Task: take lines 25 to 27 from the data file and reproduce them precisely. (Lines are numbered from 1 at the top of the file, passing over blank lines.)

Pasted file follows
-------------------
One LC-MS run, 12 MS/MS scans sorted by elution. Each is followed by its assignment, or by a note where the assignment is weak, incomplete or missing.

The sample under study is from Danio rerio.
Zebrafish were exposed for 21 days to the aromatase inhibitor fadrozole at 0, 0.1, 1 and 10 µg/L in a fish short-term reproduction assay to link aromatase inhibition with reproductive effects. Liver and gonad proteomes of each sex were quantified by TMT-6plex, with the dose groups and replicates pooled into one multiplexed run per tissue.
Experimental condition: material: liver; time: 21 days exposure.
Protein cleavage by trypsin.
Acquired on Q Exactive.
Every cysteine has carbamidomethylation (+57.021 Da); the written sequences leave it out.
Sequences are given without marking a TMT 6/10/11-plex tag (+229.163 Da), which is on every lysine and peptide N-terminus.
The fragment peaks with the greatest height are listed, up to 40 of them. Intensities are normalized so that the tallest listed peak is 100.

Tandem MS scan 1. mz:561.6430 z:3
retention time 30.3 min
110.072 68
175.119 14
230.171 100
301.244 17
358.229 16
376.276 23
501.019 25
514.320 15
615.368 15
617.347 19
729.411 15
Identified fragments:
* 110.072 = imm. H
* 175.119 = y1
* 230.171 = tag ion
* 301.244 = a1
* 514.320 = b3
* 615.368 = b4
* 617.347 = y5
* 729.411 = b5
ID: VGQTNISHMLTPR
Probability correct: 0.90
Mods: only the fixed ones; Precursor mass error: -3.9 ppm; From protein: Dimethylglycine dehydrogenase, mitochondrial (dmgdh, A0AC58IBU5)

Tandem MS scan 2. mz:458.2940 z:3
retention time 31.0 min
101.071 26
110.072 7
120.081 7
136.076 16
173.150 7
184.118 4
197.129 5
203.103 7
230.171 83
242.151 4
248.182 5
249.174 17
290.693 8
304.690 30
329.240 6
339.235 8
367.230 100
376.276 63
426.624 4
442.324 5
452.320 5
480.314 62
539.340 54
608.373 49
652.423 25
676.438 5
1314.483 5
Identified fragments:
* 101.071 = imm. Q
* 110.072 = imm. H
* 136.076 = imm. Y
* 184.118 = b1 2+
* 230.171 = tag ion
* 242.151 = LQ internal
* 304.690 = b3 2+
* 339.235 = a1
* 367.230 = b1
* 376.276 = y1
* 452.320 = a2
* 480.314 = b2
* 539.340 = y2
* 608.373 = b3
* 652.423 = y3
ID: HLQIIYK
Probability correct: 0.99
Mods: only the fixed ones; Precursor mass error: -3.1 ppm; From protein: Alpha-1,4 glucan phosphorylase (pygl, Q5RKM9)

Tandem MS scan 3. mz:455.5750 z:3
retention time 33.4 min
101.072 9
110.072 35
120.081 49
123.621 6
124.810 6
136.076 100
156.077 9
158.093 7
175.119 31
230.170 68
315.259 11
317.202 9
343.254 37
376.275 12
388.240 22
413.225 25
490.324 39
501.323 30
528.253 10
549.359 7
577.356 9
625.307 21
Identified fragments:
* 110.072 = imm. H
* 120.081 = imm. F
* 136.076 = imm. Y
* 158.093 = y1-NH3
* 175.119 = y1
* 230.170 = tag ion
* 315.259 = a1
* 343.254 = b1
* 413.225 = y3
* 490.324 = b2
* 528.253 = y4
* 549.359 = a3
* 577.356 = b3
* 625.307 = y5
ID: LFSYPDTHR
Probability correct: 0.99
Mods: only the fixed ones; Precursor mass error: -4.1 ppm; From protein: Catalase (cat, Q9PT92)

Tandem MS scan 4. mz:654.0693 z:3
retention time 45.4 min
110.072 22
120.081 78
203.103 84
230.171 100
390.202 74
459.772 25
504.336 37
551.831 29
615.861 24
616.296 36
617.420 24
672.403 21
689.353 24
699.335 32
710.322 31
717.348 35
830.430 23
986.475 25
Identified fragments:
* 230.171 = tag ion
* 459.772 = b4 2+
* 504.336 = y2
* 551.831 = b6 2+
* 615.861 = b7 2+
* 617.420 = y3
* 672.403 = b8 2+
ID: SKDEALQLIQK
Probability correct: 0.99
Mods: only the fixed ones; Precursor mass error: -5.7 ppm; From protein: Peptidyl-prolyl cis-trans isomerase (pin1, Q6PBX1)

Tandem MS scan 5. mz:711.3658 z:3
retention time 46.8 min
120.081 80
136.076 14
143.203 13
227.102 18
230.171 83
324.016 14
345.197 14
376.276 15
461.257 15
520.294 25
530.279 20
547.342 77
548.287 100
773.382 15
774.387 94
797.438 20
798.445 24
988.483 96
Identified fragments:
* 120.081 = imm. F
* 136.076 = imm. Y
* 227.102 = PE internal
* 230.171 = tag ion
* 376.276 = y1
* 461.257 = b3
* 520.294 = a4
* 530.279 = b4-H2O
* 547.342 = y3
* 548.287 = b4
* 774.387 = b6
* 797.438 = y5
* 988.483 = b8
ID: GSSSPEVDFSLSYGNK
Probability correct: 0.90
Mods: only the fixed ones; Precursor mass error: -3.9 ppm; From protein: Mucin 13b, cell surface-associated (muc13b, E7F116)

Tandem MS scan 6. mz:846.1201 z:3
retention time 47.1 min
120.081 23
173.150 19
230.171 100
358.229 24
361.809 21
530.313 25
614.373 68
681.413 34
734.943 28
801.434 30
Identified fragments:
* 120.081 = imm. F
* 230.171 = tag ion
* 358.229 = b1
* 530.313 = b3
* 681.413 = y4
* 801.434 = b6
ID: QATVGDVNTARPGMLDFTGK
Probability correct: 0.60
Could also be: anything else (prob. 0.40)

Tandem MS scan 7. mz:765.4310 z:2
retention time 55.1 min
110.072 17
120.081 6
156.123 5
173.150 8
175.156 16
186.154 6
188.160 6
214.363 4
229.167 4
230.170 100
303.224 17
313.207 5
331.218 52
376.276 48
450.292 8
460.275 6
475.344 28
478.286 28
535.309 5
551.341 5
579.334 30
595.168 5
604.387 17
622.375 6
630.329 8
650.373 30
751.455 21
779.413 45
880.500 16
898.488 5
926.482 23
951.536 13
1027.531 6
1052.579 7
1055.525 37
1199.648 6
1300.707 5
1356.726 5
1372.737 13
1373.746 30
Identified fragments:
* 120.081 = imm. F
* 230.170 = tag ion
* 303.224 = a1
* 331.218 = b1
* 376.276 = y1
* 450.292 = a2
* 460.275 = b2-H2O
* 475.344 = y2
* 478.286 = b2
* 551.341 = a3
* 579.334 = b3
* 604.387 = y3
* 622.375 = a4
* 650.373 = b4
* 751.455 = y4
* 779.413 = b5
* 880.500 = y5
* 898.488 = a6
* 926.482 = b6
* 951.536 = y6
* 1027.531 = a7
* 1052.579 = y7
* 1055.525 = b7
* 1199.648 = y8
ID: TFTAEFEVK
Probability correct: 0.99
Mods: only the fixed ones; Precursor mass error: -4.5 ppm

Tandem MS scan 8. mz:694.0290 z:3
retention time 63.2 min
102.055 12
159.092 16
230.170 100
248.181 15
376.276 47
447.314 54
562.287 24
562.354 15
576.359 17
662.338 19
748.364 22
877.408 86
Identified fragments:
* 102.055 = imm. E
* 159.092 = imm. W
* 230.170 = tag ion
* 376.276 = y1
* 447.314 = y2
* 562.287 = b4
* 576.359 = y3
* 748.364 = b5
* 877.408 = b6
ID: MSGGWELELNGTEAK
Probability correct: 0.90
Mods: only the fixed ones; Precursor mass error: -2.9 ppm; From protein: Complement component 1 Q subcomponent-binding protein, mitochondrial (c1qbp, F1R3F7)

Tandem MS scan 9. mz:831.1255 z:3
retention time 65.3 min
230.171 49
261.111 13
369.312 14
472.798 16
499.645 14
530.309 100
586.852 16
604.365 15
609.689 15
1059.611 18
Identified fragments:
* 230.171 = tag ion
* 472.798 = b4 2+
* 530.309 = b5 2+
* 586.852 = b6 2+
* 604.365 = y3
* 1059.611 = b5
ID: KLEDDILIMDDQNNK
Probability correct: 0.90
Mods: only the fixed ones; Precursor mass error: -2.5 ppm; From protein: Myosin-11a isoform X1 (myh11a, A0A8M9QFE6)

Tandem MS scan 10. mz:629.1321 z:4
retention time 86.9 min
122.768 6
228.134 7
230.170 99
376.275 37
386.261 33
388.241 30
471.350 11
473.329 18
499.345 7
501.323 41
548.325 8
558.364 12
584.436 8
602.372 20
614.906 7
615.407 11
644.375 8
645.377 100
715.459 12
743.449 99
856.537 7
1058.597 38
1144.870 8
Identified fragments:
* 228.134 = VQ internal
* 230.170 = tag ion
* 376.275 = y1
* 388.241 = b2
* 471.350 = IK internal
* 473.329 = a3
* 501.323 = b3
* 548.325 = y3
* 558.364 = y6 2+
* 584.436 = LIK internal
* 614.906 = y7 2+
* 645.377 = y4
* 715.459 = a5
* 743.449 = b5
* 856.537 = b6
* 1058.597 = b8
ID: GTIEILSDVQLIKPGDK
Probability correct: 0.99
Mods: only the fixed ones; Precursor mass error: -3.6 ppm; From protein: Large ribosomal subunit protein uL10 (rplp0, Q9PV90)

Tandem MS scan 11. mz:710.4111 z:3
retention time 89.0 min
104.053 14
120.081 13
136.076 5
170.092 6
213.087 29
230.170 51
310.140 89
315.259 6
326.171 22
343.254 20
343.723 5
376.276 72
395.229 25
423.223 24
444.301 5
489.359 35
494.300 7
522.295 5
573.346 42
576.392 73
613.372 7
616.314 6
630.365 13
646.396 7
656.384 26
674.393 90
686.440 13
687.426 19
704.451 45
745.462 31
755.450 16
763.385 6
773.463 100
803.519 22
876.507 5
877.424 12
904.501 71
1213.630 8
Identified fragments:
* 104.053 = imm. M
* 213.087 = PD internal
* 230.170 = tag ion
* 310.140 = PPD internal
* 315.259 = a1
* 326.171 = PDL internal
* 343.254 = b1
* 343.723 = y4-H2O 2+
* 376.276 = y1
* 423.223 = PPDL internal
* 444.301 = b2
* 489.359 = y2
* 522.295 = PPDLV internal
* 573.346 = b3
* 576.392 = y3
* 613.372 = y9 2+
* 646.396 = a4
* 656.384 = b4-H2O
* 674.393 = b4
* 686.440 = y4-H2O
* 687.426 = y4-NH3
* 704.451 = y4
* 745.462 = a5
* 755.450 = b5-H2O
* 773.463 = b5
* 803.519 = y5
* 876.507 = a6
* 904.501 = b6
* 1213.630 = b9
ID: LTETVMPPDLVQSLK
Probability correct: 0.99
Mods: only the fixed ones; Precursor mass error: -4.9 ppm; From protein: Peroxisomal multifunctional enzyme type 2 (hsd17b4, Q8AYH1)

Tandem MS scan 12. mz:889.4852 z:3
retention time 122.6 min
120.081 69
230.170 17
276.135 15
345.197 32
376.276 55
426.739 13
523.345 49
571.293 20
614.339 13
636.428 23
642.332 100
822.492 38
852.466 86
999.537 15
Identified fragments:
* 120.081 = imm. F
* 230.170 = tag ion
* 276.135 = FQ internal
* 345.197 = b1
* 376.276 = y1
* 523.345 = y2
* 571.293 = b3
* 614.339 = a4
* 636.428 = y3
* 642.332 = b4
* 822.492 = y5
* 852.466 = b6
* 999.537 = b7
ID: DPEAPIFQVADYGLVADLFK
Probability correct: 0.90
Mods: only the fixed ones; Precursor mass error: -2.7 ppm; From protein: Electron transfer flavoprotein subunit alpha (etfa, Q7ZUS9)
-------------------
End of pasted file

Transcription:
* 175.119 = y1
* 230.171 = tag ion
* 301.244 = a1